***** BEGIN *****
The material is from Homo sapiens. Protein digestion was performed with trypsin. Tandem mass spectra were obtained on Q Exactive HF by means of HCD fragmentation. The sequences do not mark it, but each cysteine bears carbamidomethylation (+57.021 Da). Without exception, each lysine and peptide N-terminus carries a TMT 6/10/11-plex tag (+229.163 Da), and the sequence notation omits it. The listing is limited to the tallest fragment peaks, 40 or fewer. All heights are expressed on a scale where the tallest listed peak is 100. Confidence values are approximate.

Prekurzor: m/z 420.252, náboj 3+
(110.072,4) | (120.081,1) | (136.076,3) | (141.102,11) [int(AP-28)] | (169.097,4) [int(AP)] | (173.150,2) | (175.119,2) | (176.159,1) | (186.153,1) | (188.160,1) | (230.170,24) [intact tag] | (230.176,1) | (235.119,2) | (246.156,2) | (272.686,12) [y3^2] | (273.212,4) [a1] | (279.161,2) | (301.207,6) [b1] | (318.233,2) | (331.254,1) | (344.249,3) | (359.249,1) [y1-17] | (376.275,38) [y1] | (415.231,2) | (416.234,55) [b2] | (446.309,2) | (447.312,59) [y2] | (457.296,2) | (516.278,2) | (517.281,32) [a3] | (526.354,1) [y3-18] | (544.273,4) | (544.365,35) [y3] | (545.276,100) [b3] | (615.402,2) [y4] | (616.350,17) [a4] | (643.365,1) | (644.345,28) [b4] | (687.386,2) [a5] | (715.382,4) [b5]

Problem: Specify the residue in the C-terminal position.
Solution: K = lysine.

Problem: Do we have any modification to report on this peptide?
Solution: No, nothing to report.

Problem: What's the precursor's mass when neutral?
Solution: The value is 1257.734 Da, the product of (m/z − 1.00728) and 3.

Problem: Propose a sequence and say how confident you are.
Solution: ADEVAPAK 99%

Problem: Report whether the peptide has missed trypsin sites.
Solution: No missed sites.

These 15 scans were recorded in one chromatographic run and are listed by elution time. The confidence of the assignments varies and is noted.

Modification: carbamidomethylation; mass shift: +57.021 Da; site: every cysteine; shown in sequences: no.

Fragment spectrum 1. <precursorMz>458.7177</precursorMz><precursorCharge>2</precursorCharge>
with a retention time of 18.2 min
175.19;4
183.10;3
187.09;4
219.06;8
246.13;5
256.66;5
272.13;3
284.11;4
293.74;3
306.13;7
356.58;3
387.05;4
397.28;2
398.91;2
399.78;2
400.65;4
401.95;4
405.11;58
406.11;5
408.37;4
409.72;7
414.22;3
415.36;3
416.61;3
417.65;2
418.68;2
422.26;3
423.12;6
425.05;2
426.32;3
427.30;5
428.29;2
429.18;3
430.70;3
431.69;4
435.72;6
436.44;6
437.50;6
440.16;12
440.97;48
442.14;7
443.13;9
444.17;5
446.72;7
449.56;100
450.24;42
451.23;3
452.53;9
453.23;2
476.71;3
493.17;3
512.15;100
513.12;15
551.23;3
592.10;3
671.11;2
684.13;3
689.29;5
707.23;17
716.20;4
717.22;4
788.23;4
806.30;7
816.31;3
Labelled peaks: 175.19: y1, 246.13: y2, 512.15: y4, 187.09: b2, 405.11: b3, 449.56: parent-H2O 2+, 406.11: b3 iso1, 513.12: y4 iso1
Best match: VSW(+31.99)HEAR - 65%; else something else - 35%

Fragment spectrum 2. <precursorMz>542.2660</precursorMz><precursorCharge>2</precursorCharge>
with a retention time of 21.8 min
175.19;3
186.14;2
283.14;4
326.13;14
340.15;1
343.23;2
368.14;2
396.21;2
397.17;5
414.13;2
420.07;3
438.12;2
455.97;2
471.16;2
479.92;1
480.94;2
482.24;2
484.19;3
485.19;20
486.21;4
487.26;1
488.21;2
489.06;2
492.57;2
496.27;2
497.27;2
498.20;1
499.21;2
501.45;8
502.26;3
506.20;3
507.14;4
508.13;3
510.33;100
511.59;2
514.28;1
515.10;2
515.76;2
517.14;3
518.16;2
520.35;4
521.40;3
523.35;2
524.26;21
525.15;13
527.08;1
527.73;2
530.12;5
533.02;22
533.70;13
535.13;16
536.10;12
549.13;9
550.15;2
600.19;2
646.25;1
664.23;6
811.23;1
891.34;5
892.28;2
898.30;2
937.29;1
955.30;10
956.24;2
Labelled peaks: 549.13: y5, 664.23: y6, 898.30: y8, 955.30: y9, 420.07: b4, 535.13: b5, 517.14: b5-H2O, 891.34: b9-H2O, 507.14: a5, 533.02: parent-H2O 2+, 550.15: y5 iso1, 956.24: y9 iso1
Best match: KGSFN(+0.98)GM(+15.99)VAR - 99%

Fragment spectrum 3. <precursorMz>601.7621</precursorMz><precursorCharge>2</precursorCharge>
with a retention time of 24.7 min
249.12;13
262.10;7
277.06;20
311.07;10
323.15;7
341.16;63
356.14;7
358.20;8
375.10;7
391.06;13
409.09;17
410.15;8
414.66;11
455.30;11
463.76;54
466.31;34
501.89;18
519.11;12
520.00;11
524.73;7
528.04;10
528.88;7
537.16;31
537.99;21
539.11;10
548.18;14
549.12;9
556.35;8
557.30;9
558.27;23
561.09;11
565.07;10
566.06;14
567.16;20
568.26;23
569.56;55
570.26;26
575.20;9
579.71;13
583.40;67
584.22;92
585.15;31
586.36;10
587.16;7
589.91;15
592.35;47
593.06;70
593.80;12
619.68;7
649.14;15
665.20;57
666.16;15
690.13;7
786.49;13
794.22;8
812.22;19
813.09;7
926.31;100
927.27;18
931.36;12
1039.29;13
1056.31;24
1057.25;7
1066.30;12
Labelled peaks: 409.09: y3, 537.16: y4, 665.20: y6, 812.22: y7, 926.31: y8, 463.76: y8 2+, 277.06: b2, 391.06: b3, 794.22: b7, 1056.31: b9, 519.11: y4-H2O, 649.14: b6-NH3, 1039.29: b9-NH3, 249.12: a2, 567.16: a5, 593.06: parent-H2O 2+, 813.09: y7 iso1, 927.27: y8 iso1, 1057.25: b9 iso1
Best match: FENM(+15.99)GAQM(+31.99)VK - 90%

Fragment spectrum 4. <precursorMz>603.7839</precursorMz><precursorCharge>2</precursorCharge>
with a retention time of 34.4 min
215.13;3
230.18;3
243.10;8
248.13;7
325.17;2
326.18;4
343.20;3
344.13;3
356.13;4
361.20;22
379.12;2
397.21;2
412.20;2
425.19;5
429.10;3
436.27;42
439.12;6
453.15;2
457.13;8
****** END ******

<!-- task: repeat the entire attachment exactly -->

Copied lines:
The material is from Homo sapiens. Protein digestion was performed with trypsin. Tandem mass spectra were obtained on Q Exactive HF by means of HCD fragmentation. The sequences do not mark it, but each cysteine bears carbamidomethylation (+57.021 Da). Without exception, each lysine and peptide N-terminus carries a TMT 6/10/11-plex tag (+229.163 Da), and the sequence notation omits it. The listing is limited to the tallest fragment peaks, 40 or fewer. All heights are expressed on a scale where the tallest listed peak is 100. Confidence values are approximate.

Prekurzor: m/z 420.252, náboj 3+
(110.072,4) | (120.081,1) | (136.076,3) | (141.102,11) [int(AP-28)] | (169.097,4) [int(AP)] | (173.150,2) | (175.119,2) | (176.159,1) | (186.153,1) | (188.160,1) | (230.170,24) [intact tag] | (230.176,1) | (235.119,2) | (246.156,2) | (272.686,12) [y3^2] | (273.212,4) [a1] | (279.161,2) | (301.207,6) [b1] | (318.233,2) | (331.254,1) | (344.249,3) | (359.249,1) [y1-17] | (376.275,38) [y1] | (415.231,2) | (416.234,55) [b2] | (446.309,2) | (447.312,59) [y2] | (457.296,2) | (516.278,2) | (517.281,32) [a3] | (526.354,1) [y3-18] | (544.273,4) | (544.365,35) [y3] | (545.276,100) [b3] | (615.402,2) [y4] | (616.350,17) [a4] | (643.365,1) | (644.345,28) [b4] | (687.386,2) [a5] | (715.382,4) [b5]

Problem: Specify the residue in the C-terminal position.
Solution: K = lysine.

Problem: Do we have any modification to report on this peptide?
Solution: No, nothing to report.

Problem: What's the precursor's mass when neutral?
Solution: The value is 1257.734 Da, the product of (m/z − 1.00728) and 3.

Problem: Propose a sequence and say how confident you are.
Solution: ADEVAPAK 99%

Problem: Report whether the peptide has missed trypsin sites.
Solution: No missed sites.

These 15 scans were recorded in one chromatographic run and are listed by elution time. The confidence of the assignments varies and is noted.

Modification: carbamidomethylation; mass shift: +57.021 Da; site: every cysteine; shown in sequences: no.

Fragment spectrum 1. <precursorMz>458.7177</precursorMz><precursorCharge>2</precursorCharge>
with a retention time of 18.2 min
175.19;4
183.10;3
187.09;4
219.06;8
246.13;5
256.66;5
272.13;3
284.11;4
293.74;3
306.13;7
356.58;3
387.05;4
397.28;2
398.91;2
399.78;2
400.65;4
401.95;4
405.11;58
406.11;5
408.37;4
409.72;7
414.22;3
415.36;3
416.61;3
417.65;2
418.68;2
422.26;3
423.12;6
425.05;2
426.32;3
427.30;5
428.29;2
429.18;3
430.70;3
431.69;4
435.72;6
436.44;6
437.50;6
440.16;12
440.97;48
442.14;7
443.13;9
444.17;5
446.72;7
449.56;100
450.24;42
451.23;3
452.53;9
453.23;2
476.71;3
493.17;3
512.15;100
513.12;15
551.23;3
592.10;3
671.11;2
684.13;3
689.29;5
707.23;17
716.20;4
717.22;4
788.23;4
806.30;7
816.31;3
Labelled peaks: 175.19: y1, 246.13: y2, 512.15: y4, 187.09: b2, 405.11: b3, 449.56: parent-H2O 2+, 406.11: b3 iso1, 513.12: y4 iso1
Best match: VSW(+31.99)HEAR - 65%; else something else - 35%

Fragment spectrum 2. <precursorMz>542.2660</precursorMz><precursorCharge>2</precursorCharge>
with a retention time of 21.8 min
175.19;3
186.14;2
283.14;4
326.13;14
340.15;1
343.23;2
368.14;2
396.21;2
397.17;5
414.13;2
420.07;3
438.12;2
455.97;2
471.16;2
479.92;1
480.94;2
482.24;2
484.19;3
485.19;20
486.21;4
487.26;1
488.21;2
489.06;2
492.57;2
496.27;2
497.27;2
498.20;1
499.21;2
501.45;8
502.26;3
506.20;3
507.14;4
508.13;3
510.33;100
511.59;2
514.28;1
515.10;2
515.76;2
517.14;3
518.16;2
520.35;4
521.40;3
523.35;2
524.26;21
525.15;13
527.08;1
527.73;2
530.12;5
533.02;22
533.70;13
535.13;16
536.10;12
549.13;9
550.15;2
600.19;2
646.25;1
664.23;6
811.23;1
891.34;5
892.28;2
898.30;2
937.29;1
955.30;10
956.24;2
Labelled peaks: 549.13: y5, 664.23: y6, 898.30: y8, 955.30: y9, 420.07: b4, 535.13: b5, 517.14: b5-H2O, 891.34: b9-H2O, 507.14: a5, 533.02: parent-H2O 2+, 550.15: y5 iso1, 956.24: y9 iso1
Best match: KGSFN(+0.98)GM(+15.99)VAR - 99%

Fragment spectrum 3. <precursorMz>601.7621</precursorMz><precursorCharge>2</precursorCharge>
with a retention time of 24.7 min
249.12;13
262.10;7
277.06;20
311.07;10
323.15;7
341.16;63
356.14;7
358.20;8
375.10;7
391.06;13
409.09;17
410.15;8
414.66;11
455.30;11
463.76;54
466.31;34
501.89;18
519.11;12
520.00;11
524.73;7
528.04;10
528.88;7
537.16;31
537.99;21
539.11;10
548.18;14
549.12;9
556.35;8
557.30;9
558.27;23
561.09;11
565.07;10
566.06;14
567.16;20
568.26;23
569.56;55
570.26;26
575.20;9
579.71;13
583.40;67
584.22;92
585.15;31
586.36;10
587.16;7
589.91;15
592.35;47
593.06;70
593.80;12
619.68;7
649.14;15
665.20;57
666.16;15
690.13;7
786.49;13
794.22;8
812.22;19
813.09;7
926.31;100
927.27;18
931.36;12
1039.29;13
1056.31;24
1057.25;7
1066.30;12
Labelled peaks: 409.09: y3, 537.16: y4, 665.20: y6, 812.22: y7, 926.31: y8, 463.76: y8 2+, 277.06: b2, 391.06: b3, 794.22: b7, 1056.31: b9, 519.11: y4-H2O, 649.14: b6-NH3, 1039.29: b9-NH3, 249.12: a2, 567.16: a5, 593.06: parent-H2O 2+, 813.09: y7 iso1, 927.27: y8 iso1, 1057.25: b9 iso1
Best match: FENM(+15.99)GAQM(+31.99)VK - 90%

Fragment spectrum 4. <precursorMz>603.7839</precursorMz><precursorCharge>2</precursorCharge>
with a retention time of 34.4 min
215.13;3
230.18;3
243.10;8
248.13;7
325.17;2
326.18;4
343.20;3
344.13;3
356.13;4
361.20;22
379.12;2
397.21;2
412.20;2
425.19;5
429.10;3
436.27;42
439.12;6
453.15;2
457.13;8